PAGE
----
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Volcano boarding in Nicaragua
Volcano boarding in Nicaragua was actually never something on my bucketlist, and it wasn’t until everyone on my group tour were so up for it that I got dragged into the madness. This day gave me one of my more random experiences in Central America, perhaps even in life, but is definitely something anyone in Nicaragua should try – Volcano boarding on the active volcano, the Cerro Negro! This post will cover what to expect from this bizarre experience and how to prepare yourself for the event!
Where to go!
Volcano boarding in Nicaragua occurs on the active volcano, Cerro Negro, which is near the beautiful city of Leon. It is the youngest volcano in Central America, and also one of the most active volcanoes in Nicaragua, although the last time Cerro Negro last time erupted in 1999, so many say it is over due!
And of course what makes this black, dark volcano stand out even more is that you can volcano board down it! In fact CNN has placed volcano boarding on Cerro Negro at number 2 their list of 50 Crazy things you must do before you die.
History of volcano boarding on Cerro Negro
Volcano boarding was the idea of Darryn Webb, an Australian who climbed the 2,400-foot high Cerro Negro in 2006 but was looking for a quicker way to get down. And, so the practice of sliding down the volcanic ash on a wooden board came into being.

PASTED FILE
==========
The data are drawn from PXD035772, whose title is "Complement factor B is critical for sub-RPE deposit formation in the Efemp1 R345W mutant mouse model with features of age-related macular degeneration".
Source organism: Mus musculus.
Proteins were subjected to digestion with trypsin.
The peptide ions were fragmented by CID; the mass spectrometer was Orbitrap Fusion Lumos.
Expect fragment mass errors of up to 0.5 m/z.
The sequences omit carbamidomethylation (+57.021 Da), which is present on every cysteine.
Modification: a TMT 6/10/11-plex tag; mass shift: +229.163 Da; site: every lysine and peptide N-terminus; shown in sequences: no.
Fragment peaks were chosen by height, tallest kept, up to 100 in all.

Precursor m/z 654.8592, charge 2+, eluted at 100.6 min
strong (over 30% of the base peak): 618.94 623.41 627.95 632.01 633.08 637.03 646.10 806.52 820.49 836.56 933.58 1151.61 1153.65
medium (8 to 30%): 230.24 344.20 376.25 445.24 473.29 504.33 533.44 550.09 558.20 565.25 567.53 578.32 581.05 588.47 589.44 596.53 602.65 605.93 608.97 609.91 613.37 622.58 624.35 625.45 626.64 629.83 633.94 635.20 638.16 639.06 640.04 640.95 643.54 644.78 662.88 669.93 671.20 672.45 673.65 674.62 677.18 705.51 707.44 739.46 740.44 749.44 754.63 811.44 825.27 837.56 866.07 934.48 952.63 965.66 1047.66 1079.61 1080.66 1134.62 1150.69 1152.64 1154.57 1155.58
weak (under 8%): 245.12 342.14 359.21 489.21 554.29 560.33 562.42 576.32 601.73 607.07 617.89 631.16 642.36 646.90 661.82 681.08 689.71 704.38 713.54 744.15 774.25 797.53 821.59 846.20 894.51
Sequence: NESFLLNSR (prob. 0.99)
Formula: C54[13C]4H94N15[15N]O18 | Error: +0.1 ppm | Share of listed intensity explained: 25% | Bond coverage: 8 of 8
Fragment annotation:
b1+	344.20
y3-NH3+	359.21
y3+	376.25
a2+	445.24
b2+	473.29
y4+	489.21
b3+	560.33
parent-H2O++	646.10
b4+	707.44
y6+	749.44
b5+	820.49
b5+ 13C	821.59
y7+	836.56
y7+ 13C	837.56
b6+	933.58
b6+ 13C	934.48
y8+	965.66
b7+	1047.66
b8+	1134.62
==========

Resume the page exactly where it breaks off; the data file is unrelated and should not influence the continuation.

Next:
How to get there
There is no public transport to Cerro Negro, so you either need to hire a car or book onto a tour. From the town of Leon, which ever way you choose to travel, it takes about an hour. You can of course visit without taking the thrill of boarding down just to enjoy the view. But really, why miss out?
There are a couple of companies that provide these tours. But perhaps the most famous, and the one that I went with is Bigfoot hostel. Arriving very early in the morning, they were serving the the most delicious breakfast, which was enjoyed, while they sorted out organising the boarding itself.
As part of the price of the tour we were supplied with Bigfoot volcano boarding vests, to really mark the occasion! After breakfast the group boards an infamous Central American Chicken bus (old USA school buses, now used as a main source of transport in Nicaragua) and drives the, rather bumpy, hour towards the Cerro Negro volcano.
What to wear for volcano boarding
Everything you wear, will become full of ash. Seriously, you will be finding in your shoes and socks for days to come.
You will be supplied with a prison-esque jumpsuit to protect your clothes, so wear something light and comfortable underneath. It will be hot hiking up the volcano, so bare this in mind. I wore a vest and gym leggings. Make sure you wear sturdy hiking boots or trainers for your shoes, as you will be using your feet as brakes. Finally, it is a good idea to have a scarf or the like to cover you mouth so it doesn’t get full of ash! You will also be giving some googles to protect your eyes.
Entry and costs